Back in 1954, we made our first visit to the Castillo de San Marcos. I was 16 and had just gotten my driver's license. I hope you will enjoy these historic photos.
Fondest memory: Since it was an important site, we may have visited the Castillo more than once. The sun appears to be in different positions (the bridge over the moat is in shadow in one picture, and in sun in the next photo). My father documented the visit with photos, which my sister and I had to pose for.
The moat had water in it. And I am apparently wearing shorts which is another thing that has changed since then.
Castillo de San Marcos is the only extant 17th century military construction in the country and is the oldest masonry fortress in the United States. The Castillo and Fort Matanzas are the only two fortifications in the world built out of a semi-rare form of limestone called coquina. Coquina turned out to be a a good choice for building a fort, although the Spanish only used it because it was all that was available to them.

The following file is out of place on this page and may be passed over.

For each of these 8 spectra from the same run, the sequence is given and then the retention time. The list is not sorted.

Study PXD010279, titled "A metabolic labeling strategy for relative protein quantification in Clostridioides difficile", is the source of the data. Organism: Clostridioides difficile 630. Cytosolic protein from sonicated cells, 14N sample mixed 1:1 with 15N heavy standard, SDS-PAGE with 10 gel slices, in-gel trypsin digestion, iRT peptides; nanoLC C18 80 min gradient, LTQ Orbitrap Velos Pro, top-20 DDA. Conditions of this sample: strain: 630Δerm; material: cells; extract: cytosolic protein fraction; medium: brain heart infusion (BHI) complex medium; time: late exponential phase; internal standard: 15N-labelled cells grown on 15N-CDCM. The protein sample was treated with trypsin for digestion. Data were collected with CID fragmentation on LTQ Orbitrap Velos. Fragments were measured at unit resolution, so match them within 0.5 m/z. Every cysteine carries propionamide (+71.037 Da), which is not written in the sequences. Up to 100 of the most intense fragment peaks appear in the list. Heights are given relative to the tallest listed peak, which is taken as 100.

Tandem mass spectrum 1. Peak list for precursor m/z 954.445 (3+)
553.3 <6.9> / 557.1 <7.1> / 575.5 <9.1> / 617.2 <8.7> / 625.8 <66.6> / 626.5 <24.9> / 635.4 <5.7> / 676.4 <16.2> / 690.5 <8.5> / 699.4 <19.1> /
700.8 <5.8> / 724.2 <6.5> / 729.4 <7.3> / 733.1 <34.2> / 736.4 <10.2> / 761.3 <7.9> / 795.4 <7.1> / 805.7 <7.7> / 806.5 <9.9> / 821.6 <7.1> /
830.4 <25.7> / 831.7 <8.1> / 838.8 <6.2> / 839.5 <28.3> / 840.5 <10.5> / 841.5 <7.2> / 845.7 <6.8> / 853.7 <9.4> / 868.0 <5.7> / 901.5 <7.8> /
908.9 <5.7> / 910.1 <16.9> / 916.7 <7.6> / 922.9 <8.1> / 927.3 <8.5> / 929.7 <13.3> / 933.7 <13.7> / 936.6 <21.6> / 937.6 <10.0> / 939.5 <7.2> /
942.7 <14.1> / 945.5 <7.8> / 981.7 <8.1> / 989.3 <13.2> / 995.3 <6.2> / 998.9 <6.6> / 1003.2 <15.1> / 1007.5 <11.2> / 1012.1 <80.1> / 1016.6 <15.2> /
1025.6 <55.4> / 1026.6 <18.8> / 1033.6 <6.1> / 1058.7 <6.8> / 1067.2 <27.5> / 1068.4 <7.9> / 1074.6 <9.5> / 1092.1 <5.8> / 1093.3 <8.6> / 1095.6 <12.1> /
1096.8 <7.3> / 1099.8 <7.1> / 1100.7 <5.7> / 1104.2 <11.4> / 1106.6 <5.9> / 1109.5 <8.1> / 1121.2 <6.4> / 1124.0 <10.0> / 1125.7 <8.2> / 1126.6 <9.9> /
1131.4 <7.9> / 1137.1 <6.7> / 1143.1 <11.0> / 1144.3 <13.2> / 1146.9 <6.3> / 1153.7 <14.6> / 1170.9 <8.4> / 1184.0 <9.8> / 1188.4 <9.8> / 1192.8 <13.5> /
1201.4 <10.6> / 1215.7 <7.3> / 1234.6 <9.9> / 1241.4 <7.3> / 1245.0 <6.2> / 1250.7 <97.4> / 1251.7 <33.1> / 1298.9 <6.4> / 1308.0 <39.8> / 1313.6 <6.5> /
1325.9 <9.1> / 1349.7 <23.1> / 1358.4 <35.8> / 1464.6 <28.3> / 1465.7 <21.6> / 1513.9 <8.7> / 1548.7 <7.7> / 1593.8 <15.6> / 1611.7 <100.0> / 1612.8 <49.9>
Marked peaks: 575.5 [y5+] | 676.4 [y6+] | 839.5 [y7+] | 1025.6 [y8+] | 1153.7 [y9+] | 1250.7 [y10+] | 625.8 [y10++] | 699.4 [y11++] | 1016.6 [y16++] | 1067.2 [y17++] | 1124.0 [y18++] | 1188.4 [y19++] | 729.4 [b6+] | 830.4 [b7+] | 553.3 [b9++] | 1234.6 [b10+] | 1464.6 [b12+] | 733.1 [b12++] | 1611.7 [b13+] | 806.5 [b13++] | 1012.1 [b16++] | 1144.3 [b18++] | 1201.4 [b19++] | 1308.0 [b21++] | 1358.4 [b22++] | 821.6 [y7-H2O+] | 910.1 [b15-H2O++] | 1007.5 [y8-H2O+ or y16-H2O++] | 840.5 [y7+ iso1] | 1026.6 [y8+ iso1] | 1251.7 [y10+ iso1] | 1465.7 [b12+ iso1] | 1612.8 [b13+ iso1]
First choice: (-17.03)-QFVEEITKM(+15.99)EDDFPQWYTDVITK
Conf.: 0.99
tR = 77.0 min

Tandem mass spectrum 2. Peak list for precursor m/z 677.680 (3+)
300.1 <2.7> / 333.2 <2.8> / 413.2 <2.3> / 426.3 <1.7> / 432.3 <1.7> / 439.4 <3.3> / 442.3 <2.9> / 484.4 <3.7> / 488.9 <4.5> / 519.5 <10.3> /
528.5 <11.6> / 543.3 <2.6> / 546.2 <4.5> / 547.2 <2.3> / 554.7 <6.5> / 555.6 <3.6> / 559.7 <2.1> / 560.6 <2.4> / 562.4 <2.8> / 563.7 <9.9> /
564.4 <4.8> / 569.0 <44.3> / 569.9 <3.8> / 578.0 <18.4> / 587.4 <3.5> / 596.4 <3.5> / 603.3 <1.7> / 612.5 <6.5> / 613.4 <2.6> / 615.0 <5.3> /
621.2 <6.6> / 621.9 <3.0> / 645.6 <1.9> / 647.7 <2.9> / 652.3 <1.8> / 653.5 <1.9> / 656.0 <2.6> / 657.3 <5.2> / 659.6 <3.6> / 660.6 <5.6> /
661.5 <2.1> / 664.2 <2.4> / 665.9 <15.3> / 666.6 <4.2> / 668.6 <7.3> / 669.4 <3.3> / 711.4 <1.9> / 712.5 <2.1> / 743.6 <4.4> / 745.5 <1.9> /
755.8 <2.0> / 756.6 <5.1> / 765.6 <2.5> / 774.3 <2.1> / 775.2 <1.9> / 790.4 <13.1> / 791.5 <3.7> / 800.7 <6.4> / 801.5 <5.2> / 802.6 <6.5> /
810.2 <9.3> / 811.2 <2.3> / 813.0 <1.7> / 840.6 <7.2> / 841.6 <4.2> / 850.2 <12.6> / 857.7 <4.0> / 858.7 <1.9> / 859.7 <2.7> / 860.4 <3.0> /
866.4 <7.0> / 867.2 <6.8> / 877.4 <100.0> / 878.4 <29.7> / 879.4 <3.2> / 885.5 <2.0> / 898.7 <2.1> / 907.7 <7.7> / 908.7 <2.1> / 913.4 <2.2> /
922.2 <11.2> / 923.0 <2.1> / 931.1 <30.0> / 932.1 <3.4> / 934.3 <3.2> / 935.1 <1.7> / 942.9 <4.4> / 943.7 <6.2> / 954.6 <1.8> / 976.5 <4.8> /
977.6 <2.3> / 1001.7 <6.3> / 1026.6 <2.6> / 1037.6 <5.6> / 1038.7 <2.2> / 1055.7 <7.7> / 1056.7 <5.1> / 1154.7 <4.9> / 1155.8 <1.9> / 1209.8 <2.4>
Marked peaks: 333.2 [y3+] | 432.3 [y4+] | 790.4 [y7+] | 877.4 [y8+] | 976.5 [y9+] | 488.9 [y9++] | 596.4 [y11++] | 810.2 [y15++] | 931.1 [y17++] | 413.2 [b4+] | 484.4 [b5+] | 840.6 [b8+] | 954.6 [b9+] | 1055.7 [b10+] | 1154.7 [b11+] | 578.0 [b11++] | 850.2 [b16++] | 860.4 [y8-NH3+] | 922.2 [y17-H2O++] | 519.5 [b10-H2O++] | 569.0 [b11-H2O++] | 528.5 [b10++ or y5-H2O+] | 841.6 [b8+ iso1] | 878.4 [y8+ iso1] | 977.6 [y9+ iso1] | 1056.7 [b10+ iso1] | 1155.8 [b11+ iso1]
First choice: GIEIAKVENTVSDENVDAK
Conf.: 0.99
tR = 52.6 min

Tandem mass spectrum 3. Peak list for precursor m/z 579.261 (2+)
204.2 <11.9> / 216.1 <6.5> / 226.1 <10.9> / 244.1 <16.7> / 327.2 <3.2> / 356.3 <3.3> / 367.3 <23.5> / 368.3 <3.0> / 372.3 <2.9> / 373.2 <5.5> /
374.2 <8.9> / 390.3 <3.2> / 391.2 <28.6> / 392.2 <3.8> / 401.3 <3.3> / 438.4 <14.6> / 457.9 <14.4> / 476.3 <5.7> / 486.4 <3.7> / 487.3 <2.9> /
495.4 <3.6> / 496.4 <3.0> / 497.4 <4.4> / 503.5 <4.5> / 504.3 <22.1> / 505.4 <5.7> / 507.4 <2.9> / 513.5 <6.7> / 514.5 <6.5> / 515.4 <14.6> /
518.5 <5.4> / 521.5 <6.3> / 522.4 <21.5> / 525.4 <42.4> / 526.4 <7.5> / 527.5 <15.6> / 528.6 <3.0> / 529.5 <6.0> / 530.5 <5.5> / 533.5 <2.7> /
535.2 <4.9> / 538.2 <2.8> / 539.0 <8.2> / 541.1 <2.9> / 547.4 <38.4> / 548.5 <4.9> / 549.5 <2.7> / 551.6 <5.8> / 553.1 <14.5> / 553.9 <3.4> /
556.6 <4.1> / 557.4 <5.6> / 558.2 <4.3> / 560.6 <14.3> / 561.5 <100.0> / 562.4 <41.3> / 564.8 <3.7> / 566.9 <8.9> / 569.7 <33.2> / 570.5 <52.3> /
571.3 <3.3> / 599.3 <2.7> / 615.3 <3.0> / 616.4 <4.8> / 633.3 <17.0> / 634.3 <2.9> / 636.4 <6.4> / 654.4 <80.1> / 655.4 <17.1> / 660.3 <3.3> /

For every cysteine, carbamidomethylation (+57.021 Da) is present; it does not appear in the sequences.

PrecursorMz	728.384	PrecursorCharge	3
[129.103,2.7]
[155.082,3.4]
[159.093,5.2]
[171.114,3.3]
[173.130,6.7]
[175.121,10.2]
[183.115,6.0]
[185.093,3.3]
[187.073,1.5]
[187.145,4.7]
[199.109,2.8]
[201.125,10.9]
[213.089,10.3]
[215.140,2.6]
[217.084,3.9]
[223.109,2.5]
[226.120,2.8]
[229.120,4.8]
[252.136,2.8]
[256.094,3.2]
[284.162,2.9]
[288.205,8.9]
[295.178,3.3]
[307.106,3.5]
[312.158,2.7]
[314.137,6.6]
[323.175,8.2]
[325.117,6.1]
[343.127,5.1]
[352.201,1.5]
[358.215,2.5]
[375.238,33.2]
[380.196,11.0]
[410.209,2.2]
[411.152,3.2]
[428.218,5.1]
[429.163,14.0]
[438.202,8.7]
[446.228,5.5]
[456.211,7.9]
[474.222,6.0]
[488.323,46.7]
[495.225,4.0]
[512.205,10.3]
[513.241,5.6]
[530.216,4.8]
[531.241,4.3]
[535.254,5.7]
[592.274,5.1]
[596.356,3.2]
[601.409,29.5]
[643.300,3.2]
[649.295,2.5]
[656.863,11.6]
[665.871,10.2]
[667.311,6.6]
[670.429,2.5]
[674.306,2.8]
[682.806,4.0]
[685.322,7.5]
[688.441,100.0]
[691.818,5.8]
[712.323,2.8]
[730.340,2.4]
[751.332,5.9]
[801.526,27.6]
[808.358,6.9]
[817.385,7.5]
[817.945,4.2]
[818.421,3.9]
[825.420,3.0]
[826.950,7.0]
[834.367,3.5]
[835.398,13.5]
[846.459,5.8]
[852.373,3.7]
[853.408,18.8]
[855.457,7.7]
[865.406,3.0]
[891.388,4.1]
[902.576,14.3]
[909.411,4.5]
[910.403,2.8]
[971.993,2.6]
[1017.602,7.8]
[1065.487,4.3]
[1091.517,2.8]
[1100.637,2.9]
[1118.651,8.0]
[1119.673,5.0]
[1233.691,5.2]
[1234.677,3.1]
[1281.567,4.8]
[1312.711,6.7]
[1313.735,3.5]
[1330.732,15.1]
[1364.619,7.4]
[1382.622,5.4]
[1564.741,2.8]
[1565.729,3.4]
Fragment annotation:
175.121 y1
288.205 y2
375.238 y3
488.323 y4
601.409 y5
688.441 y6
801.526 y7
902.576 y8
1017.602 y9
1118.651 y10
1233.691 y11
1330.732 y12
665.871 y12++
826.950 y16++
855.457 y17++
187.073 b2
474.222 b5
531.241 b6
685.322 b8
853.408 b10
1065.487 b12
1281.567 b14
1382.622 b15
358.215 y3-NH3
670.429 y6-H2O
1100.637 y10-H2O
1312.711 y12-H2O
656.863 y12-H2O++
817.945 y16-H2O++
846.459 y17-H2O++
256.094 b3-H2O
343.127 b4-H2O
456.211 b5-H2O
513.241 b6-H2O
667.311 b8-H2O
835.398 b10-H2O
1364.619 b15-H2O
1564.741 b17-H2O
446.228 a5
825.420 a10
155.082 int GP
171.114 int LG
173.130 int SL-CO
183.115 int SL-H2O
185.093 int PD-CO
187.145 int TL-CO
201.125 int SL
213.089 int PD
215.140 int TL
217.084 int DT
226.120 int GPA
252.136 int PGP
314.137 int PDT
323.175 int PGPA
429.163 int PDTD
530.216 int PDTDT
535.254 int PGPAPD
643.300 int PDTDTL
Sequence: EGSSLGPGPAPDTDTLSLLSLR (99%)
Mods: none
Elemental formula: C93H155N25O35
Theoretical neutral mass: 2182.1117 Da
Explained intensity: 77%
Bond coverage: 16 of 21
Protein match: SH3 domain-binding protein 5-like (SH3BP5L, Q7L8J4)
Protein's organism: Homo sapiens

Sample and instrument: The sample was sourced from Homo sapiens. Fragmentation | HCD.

The NPS website says:
Because of its conglomerate mixture coquina contains millions of microscopic air pockets making it compressible.
A cannon ball fired at more solid material, such as granite or brick would shatter the wall into flying shards, but cannon balls fired at the walls of the Castillo burrowed their way into the rock and stuck there, much like a bb would if fired into Styrofoam. So the thick coquina walls absorbed or deflected projectiles rather than yielding to them, providing a surprisingly long-lived fortress.
The coat of arms shown on the Castillo wall in the first photo is a simplified version (lions and castles) of the Royal Coats of Arms of the Kingdoms of Castillo and Leon which combined to make modern Spain. The picture is of a replica stone - the original is displayed in the museum area.
The second picture shows part of the Sally Port Gate which hung for 100 years at the fort entrance. They were replaced by the drawbridge reconstruction in 1959.
Fondest memory: At the time we were here, I didn't know my grandson's trick for finding the bathrooms from the outside of a castle or fort. Photos 4 and 5 show the Castillos' latrines or necessaria from the inside. They are located under the stairway to the gun deck. There would have been outhouse-type seats (no longer existing), and the waste would have fallen into pits below. Then, as the tide changed, there would be automatic flushing twice a day!
Photo 3 shows a well (or Pozo) - the sign on it says "After 1740, this well was the only source of water inside the fort." Hopefully not contaminated by the necessaria, although the flushing water for that would have been salt or brackish water.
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